In August, the rate of increase in residential property prices across the country continued to decelerate. Nationally, prices rose by 0.9% compared to the same month in 2022, a significant drop from the 1.6% increase in the year up to July. This 0.9% growth rate is also the lowest recorded since November 2020. Additionally, month-on-month price inflation weakened, rising by 0.3% in August, compared to 0.4% in July, as per the latest data from the Central Statistics Office.
However, while there is an overall upward trend across the country, the fall in home prices in Dublin accelerated. Prices in the capital fell by 1.9% in the 12 months leading up to August, compared to a 1.4% decrease in the year to July. This represents the sharpest annual rate of decline in residential property prices in Dublin since October 2012.
Niall Corkery, Statistician in the Prices Division of the Central Statistics Office, noted, “In the 12 months to August 2023, house prices in Dublin fell by 2.3%, while apartment prices were down by 0.2%. The highest house price growth in Dublin was in Fingal at 0.2%, while Dún Laoghaire-Rathdown saw a decline of 3.9%.”
Outside of the capital, property prices increased by 3.1%, with apartments rising by 1.8% and houses by 3.1% compared to the same month a year ago. Mr. Corkery added, “The region outside of Dublin that saw the largest rise in house prices was the South-West (Cork, Kerry) at 4.4%, while at the other end of the scale, the Midlands region (Laois, Longford, Offaly, Westmeath) and the West region (Galway, Mayo, Roscommon) both saw a 2.1% rise.”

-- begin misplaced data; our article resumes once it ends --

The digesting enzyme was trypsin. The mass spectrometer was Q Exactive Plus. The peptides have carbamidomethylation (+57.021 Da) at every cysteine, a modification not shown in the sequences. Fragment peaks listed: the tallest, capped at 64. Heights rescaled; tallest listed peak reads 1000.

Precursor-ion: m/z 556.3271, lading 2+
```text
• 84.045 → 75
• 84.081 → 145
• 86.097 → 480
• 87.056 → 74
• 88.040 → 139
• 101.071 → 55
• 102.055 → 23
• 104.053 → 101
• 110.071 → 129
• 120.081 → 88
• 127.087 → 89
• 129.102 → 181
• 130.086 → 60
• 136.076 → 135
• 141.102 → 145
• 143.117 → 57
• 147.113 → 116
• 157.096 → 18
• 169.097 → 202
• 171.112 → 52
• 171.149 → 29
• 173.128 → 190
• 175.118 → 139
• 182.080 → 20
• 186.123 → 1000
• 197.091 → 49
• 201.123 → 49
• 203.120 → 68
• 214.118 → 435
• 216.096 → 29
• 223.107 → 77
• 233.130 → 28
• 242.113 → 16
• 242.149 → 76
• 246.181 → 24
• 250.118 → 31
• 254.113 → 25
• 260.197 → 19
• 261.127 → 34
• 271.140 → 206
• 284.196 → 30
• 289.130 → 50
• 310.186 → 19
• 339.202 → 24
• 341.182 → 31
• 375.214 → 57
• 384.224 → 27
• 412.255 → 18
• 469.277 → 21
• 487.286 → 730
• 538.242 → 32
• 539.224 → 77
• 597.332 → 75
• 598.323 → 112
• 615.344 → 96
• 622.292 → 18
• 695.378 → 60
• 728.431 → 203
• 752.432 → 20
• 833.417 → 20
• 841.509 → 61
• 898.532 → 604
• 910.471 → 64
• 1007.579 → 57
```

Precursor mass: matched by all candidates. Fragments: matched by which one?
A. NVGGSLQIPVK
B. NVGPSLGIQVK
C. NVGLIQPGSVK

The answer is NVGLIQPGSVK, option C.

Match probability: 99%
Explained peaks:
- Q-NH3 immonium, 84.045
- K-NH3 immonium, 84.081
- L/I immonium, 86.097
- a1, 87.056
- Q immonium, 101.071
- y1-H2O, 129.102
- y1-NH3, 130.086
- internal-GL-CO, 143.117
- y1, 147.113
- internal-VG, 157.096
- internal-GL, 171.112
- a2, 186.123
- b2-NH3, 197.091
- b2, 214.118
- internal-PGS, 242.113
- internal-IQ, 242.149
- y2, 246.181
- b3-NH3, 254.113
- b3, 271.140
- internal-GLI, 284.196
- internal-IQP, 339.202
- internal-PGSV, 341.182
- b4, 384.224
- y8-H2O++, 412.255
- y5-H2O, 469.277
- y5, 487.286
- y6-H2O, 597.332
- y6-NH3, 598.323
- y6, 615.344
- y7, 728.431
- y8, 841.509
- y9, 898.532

The Central Statistics Office found that the median price of a home in the year up to August was €320,000. The lowest median price for a house was €159,750 in Longford, while the highest median price was recorded in Dún Laoghaire-Rathdown at €634,919. The least expensive Eircode area over the year to August was F45 “Castlerea,” with a median price of €135,000, while A94 “Blackrock” was the most expensive with a median price of €735,000.
Overall, 4,640 sales were recorded in the month, marking an 8% increase compared to the same month last year. Nationally, residential property prices are now 2.8% higher than their highest level during the peak of the property boom in April 2007 and have increased by 129.2% from the post-crash trough in early 2013.
The CSO data also shows that between April and June, prices of new dwellings were 11% higher than in the same three months of 2022, compared to an 11% increase in the first quarter. Prices of existing homes in the second quarter were 0.6% higher than in the same period last year.
Goodbody’s Chief Economist, Dermot O’Leary, commented on the CSO figures, stating that over the past 12 months, the higher-priced areas in the capital have been the weakest, likely due to the impact of higher interest rates. He also noted that the Central Bank’s figures show the first decline in loan demand for mortgages since the first quarter of 2022, with interest rates being attributed as a contributing factor for the first time since the question was asked in the first quarter of 2015. Additionally, O’Leary highlighted that residential transactions have remained flat in the year to date, with new home transactions up 2% year-on-year and existing home transactions down by 1%. However, he observed differing trends over the summer months, with new home transactions down 10% year-on-year in the three months leading up to August, relative to a 2% year-on-year growth in second-hand transactions, particularly in Dublin.